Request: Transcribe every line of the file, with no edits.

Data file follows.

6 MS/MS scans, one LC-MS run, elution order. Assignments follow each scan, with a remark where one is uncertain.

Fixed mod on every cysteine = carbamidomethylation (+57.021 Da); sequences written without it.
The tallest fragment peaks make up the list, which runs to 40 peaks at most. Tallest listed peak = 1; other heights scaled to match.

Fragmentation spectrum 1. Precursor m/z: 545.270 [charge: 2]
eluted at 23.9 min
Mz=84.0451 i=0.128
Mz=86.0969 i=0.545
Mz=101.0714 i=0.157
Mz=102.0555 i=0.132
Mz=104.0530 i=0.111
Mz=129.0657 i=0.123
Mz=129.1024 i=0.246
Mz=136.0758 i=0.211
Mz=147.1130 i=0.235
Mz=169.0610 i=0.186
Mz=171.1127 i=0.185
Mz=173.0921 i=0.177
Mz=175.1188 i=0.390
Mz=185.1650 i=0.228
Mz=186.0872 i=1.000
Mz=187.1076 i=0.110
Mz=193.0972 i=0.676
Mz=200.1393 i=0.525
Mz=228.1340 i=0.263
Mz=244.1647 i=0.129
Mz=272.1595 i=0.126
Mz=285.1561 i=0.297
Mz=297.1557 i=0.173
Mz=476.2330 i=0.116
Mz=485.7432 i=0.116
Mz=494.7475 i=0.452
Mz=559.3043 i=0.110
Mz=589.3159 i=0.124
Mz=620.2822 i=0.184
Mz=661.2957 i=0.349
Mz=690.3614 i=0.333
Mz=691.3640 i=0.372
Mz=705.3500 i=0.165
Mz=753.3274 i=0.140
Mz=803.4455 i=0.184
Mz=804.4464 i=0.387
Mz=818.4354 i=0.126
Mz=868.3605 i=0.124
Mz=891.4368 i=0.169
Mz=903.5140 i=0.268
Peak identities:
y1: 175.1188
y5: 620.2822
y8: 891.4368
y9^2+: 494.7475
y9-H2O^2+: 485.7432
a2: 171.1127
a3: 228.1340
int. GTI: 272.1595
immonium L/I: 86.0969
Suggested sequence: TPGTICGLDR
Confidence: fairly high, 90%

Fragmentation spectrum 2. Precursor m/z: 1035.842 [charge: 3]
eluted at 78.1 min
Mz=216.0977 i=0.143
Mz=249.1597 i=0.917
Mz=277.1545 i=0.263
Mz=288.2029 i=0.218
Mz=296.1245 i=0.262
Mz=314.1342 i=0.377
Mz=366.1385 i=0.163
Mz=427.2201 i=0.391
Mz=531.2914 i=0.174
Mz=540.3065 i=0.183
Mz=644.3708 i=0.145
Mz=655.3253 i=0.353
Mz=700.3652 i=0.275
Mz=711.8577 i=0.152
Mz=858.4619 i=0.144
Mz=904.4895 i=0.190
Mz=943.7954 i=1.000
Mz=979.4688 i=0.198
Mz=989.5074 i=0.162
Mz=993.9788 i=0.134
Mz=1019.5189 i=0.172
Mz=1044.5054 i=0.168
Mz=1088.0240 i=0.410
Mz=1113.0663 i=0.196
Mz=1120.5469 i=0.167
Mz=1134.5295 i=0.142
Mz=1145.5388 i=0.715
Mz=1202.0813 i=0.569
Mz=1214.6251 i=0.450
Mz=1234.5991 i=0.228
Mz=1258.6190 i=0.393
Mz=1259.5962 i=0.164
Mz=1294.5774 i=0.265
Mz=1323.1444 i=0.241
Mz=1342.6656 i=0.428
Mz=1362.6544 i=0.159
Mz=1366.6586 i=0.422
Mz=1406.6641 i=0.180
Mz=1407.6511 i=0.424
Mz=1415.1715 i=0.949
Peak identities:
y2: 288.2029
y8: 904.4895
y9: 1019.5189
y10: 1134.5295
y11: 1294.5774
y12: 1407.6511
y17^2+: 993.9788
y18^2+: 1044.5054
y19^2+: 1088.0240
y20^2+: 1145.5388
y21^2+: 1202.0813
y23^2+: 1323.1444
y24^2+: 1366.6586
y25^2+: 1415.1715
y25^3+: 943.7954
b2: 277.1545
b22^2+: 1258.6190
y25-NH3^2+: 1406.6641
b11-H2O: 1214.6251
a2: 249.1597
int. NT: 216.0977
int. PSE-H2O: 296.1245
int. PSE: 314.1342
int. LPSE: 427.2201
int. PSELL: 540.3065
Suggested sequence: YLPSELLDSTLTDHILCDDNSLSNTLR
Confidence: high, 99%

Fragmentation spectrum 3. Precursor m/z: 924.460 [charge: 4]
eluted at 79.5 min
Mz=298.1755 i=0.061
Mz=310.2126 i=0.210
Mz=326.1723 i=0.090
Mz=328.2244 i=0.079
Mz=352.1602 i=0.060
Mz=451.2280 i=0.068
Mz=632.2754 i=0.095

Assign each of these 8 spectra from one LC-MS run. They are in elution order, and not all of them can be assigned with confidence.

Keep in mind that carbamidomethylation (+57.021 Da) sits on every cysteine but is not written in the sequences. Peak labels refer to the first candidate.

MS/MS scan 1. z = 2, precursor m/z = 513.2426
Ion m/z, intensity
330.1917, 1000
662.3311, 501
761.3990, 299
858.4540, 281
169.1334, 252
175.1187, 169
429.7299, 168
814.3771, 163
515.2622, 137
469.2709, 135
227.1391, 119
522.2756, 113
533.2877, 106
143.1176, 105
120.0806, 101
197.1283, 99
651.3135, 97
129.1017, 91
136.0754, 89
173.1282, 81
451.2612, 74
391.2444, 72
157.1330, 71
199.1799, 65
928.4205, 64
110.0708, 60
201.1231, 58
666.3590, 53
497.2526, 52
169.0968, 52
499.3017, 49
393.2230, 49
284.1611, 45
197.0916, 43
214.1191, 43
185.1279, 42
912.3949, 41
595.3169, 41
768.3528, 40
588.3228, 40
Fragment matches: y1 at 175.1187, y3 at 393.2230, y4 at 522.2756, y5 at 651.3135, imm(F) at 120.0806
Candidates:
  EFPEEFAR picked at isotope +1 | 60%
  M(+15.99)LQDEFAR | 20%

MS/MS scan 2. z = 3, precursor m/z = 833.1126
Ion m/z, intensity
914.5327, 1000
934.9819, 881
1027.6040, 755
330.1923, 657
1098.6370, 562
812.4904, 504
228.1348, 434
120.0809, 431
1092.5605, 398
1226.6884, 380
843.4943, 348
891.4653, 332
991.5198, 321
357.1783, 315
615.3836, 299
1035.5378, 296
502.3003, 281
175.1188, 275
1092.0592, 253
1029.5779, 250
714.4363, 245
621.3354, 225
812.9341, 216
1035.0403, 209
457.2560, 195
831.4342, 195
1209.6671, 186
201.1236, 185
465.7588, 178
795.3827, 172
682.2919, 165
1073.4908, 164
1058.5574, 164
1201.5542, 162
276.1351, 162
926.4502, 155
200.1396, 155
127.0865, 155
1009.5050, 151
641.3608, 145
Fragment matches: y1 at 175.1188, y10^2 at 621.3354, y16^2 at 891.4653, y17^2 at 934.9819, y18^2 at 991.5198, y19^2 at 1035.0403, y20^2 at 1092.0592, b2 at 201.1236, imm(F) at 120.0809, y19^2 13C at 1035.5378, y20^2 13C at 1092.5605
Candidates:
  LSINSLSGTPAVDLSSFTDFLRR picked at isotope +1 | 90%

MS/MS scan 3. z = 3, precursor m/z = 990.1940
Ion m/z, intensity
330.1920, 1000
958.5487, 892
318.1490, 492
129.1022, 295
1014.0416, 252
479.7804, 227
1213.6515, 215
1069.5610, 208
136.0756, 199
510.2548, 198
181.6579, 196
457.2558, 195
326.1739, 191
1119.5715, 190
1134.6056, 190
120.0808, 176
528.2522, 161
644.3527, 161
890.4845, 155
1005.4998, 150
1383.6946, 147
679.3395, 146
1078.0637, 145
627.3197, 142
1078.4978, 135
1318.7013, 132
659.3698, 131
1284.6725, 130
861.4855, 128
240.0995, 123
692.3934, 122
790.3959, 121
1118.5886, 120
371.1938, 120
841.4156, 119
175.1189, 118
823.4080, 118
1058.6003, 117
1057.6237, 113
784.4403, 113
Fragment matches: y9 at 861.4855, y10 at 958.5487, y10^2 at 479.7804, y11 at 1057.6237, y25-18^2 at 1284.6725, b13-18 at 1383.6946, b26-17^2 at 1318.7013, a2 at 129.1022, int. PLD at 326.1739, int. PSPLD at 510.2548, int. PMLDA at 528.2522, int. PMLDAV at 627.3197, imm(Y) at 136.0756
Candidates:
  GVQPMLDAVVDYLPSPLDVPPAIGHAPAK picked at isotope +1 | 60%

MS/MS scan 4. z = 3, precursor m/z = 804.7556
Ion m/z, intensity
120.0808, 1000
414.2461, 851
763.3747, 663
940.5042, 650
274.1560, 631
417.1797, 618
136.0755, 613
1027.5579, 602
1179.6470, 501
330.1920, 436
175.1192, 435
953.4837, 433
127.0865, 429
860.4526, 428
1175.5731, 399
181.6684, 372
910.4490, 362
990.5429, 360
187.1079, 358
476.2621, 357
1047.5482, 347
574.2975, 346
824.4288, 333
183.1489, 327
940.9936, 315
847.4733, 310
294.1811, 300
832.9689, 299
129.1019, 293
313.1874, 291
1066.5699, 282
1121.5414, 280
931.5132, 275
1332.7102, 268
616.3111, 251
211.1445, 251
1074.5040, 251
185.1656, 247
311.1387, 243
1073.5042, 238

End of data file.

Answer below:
6 MS/MS scans, one LC-MS run, elution order. Assignments follow each scan, with a remark where one is uncertain.

Fixed mod on every cysteine = carbamidomethylation (+57.021 Da); sequences written without it.
The tallest fragment peaks make up the list, which runs to 40 peaks at most. Tallest listed peak = 1; other heights scaled to match.

Fragmentation spectrum 1. Precursor m/z: 545.270 [charge: 2]
eluted at 23.9 min
Mz=84.0451 i=0.128
Mz=86.0969 i=0.545
Mz=101.0714 i=0.157
Mz=102.0555 i=0.132
Mz=104.0530 i=0.111
Mz=129.0657 i=0.123
Mz=129.1024 i=0.246
Mz=136.0758 i=0.211
Mz=147.1130 i=0.235
Mz=169.0610 i=0.186
Mz=171.1127 i=0.185
Mz=173.0921 i=0.177
Mz=175.1188 i=0.390
Mz=185.1650 i=0.228
Mz=186.0872 i=1.000
Mz=187.1076 i=0.110
Mz=193.0972 i=0.676
Mz=200.1393 i=0.525
Mz=228.1340 i=0.263
Mz=244.1647 i=0.129
Mz=272.1595 i=0.126
Mz=285.1561 i=0.297
Mz=297.1557 i=0.173
Mz=476.2330 i=0.116
Mz=485.7432 i=0.116
Mz=494.7475 i=0.452
Mz=559.3043 i=0.110
Mz=589.3159 i=0.124
Mz=620.2822 i=0.184
Mz=661.2957 i=0.349
Mz=690.3614 i=0.333
Mz=691.3640 i=0.372
Mz=705.3500 i=0.165
Mz=753.3274 i=0.140
Mz=803.4455 i=0.184
Mz=804.4464 i=0.387
Mz=818.4354 i=0.126
Mz=868.3605 i=0.124
Mz=891.4368 i=0.169
Mz=903.5140 i=0.268
Peak identities:
y1: 175.1188
y5: 620.2822
y8: 891.4368
y9^2+: 494.7475
y9-H2O^2+: 485.7432
a2: 171.1127
a3: 228.1340
int. GTI: 272.1595
immonium L/I: 86.0969
Suggested sequence: TPGTICGLDR
Confidence: fairly high, 90%

Fragmentation spectrum 2. Precursor m/z: 1035.842 [charge: 3]
eluted at 78.1 min
Mz=216.0977 i=0.143
Mz=249.1597 i=0.917
Mz=277.1545 i=0.263
Mz=288.2029 i=0.218
Mz=296.1245 i=0.262
Mz=314.1342 i=0.377
Mz=366.1385 i=0.163
Mz=427.2201 i=0.391
Mz=531.2914 i=0.174
Mz=540.3065 i=0.183
Mz=644.3708 i=0.145
Mz=655.3253 i=0.353
Mz=700.3652 i=0.275
Mz=711.8577 i=0.152
Mz=858.4619 i=0.144
Mz=904.4895 i=0.190
Mz=943.7954 i=1.000
Mz=979.4688 i=0.198
Mz=989.5074 i=0.162
Mz=993.9788 i=0.134
Mz=1019.5189 i=0.172
Mz=1044.5054 i=0.168
Mz=1088.0240 i=0.410
Mz=1113.0663 i=0.196
Mz=1120.5469 i=0.167
Mz=1134.5295 i=0.142
Mz=1145.5388 i=0.715
Mz=1202.0813 i=0.569
Mz=1214.6251 i=0.450
Mz=1234.5991 i=0.228
Mz=1258.6190 i=0.393
Mz=1259.5962 i=0.164
Mz=1294.5774 i=0.265
Mz=1323.1444 i=0.241
Mz=1342.6656 i=0.428
Mz=1362.6544 i=0.159
Mz=1366.6586 i=0.422
Mz=1406.6641 i=0.180
Mz=1407.6511 i=0.424
Mz=1415.1715 i=0.949
Peak identities:
y2: 288.2029
y8: 904.4895
y9: 1019.5189
y10: 1134.5295
y11: 1294.5774
y12: 1407.6511
y17^2+: 993.9788
y18^2+: 1044.5054
y19^2+: 1088.0240
y20^2+: 1145.5388
y21^2+: 1202.0813
y23^2+: 1323.1444
y24^2+: 1366.6586
y25^2+: 1415.1715
y25^3+: 943.7954
b2: 277.1545
b22^2+: 1258.6190
y25-NH3^2+: 1406.6641
b11-H2O: 1214.6251
a2: 249.1597
int. NT: 216.0977
int. PSE-H2O: 296.1245
int. PSE: 314.1342
int. LPSE: 427.2201
int. PSELL: 540.3065
Suggested sequence: YLPSELLDSTLTDHILCDDNSLSNTLR
Confidence: high, 99%

Fragmentation spectrum 3. Precursor m/z: 924.460 [charge: 4]
eluted at 79.5 min
Mz=298.1755 i=0.061
Mz=310.2126 i=0.210
Mz=326.1723 i=0.090
Mz=328.2244 i=0.079
Mz=352.1602 i=0.060
Mz=451.2280 i=0.068
Mz=632.2754 i=0.095

Assign each of these 8 spectra from one LC-MS run. They are in elution order, and not all of them can be assigned with confidence.

Keep in mind that carbamidomethylation (+57.021 Da) sits on every cysteine but is not written in the sequences. Peak labels refer to the first candidate.

MS/MS scan 1. z = 2, precursor m/z = 513.2426
Ion m/z, intensity
330.1917, 1000
662.3311, 501
761.3990, 299
858.4540, 281
169.1334, 252
175.1187, 169
429.7299, 168
814.3771, 163
515.2622, 137
469.2709, 135
227.1391, 119
522.2756, 113
533.2877, 106
143.1176, 105
120.0806, 101
197.1283, 99
651.3135, 97
129.1017, 91
136.0754, 89
173.1282, 81
451.2612, 74
391.2444, 72
157.1330, 71
199.1799, 65
928.4205, 64
110.0708, 60
201.1231, 58
666.3590, 53
497.2526, 52
169.0968, 52
499.3017, 49
393.2230, 49
284.1611, 45
197.0916, 43
214.1191, 43
185.1279, 42
912.3949, 41
595.3169, 41
768.3528, 40
588.3228, 40
Fragment matches: y1 at 175.1187, y3 at 393.2230, y4 at 522.2756, y5 at 651.3135, imm(F) at 120.0806
Candidates:
  EFPEEFAR picked at isotope +1 | 60%
  M(+15.99)LQDEFAR | 20%

MS/MS scan 2. z = 3, precursor m/z = 833.1126
Ion m/z, intensity
914.5327, 1000
934.9819, 881
1027.6040, 755
330.1923, 657
1098.6370, 562
812.4904, 504
228.1348, 434
120.0809, 431
1092.5605, 398
1226.6884, 380
843.4943, 348
891.4653, 332
991.5198, 321
357.1783, 315
615.3836, 299
1035.5378, 296
502.3003, 281
175.1188, 275
1092.0592, 253
1029.5779, 250
714.4363, 245
621.3354, 225
812.9341, 216
1035.0403, 209
457.2560, 195
831.4342, 195
1209.6671, 186
201.1236, 185
465.7588, 178
795.3827, 172
682.2919, 165
1073.4908, 164
1058.5574, 164
1201.5542, 162
276.1351, 162
926.4502, 155
200.1396, 155
127.0865, 155
1009.5050, 151
641.3608, 145
Fragment matches: y1 at 175.1188, y10^2 at 621.3354, y16^2 at 891.4653, y17^2 at 934.9819, y18^2 at 991.5198, y19^2 at 1035.0403, y20^2 at 1092.0592, b2 at 201.1236, imm(F) at 120.0809, y19^2 13C at 1035.5378, y20^2 13C at 1092.5605
Candidates:
  LSINSLSGTPAVDLSSFTDFLRR picked at isotope +1 | 90%

MS/MS scan 3. z = 3, precursor m/z = 990.1940
Ion m/z, intensity
330.1920, 1000
958.5487, 892
318.1490, 492
129.1022, 295
1014.0416, 252
479.7804, 227
1213.6515, 215
1069.5610, 208
136.0756, 199
510.2548, 198
181.6579, 196
457.2558, 195
326.1739, 191
1119.5715, 190
1134.6056, 190
120.0808, 176
528.2522, 161
644.3527, 161
890.4845, 155
1005.4998, 150
1383.6946, 147
679.3395, 146
1078.0637, 145
627.3197, 142
1078.4978, 135
1318.7013, 132
659.3698, 131
1284.6725, 130
861.4855, 128
240.0995, 123
692.3934, 122
790.3959, 121
1118.5886, 120
371.1938, 120
841.4156, 119
175.1189, 118
823.4080, 118
1058.6003, 117
1057.6237, 113
784.4403, 113
Fragment matches: y9 at 861.4855, y10 at 958.5487, y10^2 at 479.7804, y11 at 1057.6237, y25-18^2 at 1284.6725, b13-18 at 1383.6946, b26-17^2 at 1318.7013, a2 at 129.1022, int. PLD at 326.1739, int. PSPLD at 510.2548, int. PMLDA at 528.2522, int. PMLDAV at 627.3197, imm(Y) at 136.0756
Candidates:
  GVQPMLDAVVDYLPSPLDVPPAIGHAPAK picked at isotope +1 | 60%

MS/MS scan 4. z = 3, precursor m/z = 804.7556
Ion m/z, intensity
120.0808, 1000
414.2461, 851
763.3747, 663
940.5042, 650
274.1560, 631
417.1797, 618
136.0755, 613
1027.5579, 602
1179.6470, 501
330.1920, 436
175.1192, 435
953.4837, 433
127.0865, 429
860.4526, 428
1175.5731, 399
181.6684, 372
910.4490, 362
990.5429, 360
187.1079, 358
476.2621, 357
1047.5482, 347
574.2975, 346
824.4288, 333
183.1489, 327
940.9936, 315
847.4733, 310
294.1811, 300
832.9689, 299
129.1019, 293
313.1874, 291
1066.5699, 282
1121.5414, 280
931.5132, 275
1332.7102, 268
616.3111, 251
211.1445, 251
1074.5040, 251
185.1656, 247
311.1387, 243
1073.5042, 238